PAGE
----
Figure painting has been one of the major forms of art for centuries. Some of the first recorded artworks were nudes. I take a slightly different approach to the traditional genre, though. Many nude art pieces show objectified women, “damsel’s in distress,” and are voyeuristic, or at least somewhat overly sensualized interpretations of women’s bodies. I have always considered the human body to be the most beautiful subject to paint, but don’t feel the need to sexualize it, or imply that nudity should be equated with vulnerability. I try to strike a balance in which the figures are allowed to be sensual but not erotic or pathetic.
After millennia of patriarchal culture and a society filled with misogyny there is a desperate need for images that depict women in a much more positive, empowered light. The people in my artwork are not objects to be ogled. They are not helpless creatures needing recue. They are not sexualized bodies waiting to be ravished. They are strong, bold, flexible, balanced, and powerful beings. They find joy in their movement and grace. Their bodies express confidence in their own abilities and talents. They are the kinds of images that are so remarkably absent from art and contemporary media.
Everyone has a body, and they are all beautiful in their own ways. Bodies have many uses and purposes, but once the external clothing is removed from a body, many people associate nudity with sex. This association is responsible for many things that are very unhealthy in our society. Just as one example, rape culture could be mitigated men could detach nudity from sexuality. One of the ways I hope to inspire people through my art is to help them see bodies in a different light.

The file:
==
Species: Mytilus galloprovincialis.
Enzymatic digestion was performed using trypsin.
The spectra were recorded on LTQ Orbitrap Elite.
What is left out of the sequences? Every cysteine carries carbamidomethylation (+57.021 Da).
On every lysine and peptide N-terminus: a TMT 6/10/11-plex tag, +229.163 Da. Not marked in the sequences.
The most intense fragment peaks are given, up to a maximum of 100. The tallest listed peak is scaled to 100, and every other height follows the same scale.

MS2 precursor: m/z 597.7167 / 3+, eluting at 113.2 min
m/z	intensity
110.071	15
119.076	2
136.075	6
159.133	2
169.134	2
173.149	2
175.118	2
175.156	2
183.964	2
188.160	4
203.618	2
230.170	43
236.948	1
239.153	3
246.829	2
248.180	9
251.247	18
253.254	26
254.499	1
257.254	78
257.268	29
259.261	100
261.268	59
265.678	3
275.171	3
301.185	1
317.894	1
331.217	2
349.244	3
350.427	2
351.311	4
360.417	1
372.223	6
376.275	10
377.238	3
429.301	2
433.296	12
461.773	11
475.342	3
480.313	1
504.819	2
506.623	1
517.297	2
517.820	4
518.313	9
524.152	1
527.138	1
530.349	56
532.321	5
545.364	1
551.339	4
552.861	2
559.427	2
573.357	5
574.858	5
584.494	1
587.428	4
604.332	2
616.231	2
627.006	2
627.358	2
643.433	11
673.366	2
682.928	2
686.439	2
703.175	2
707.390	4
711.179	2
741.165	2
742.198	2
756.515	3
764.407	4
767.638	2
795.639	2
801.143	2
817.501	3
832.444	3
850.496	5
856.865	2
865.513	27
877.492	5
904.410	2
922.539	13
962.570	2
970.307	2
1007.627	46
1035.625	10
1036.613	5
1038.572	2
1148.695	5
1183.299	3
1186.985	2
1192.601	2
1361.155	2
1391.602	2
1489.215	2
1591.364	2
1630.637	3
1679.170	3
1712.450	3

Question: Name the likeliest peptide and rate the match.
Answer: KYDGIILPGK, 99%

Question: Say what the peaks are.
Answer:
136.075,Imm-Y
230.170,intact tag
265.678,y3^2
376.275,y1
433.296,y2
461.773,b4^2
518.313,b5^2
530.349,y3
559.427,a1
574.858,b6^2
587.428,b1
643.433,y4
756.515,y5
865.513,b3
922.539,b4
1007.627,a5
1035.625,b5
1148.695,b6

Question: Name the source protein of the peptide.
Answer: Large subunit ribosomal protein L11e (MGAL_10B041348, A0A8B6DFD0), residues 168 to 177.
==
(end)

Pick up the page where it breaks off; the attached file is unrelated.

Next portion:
In my artwork I use nudity as a form of expressionism, not exhibitionism. I take away clothing and other embellishments from my subjects to reveal their internal spirits. The figures become more universal and allow for a deeper connection with the viewer. Rather than judge my subjects by the kinds of first impressions one makes when seeing clothing, I encourage the viewer to look deeper and differently, and discover the inner lights that shine through the bodies.
Abstract expressionism helps me convey my ideas more clearly by dissociating the subject matter from a literal, realistic interpretation. It allows me to avoid cursory, shallow interpretations of my art as being prurient or pornographic. Instead of creating visual objects of desire I create symbols of humanity to be admired. Rather than idealize and idolize the figures I show examples of how bodies can be wonderful and beautiful, while celebrating the souls inside them.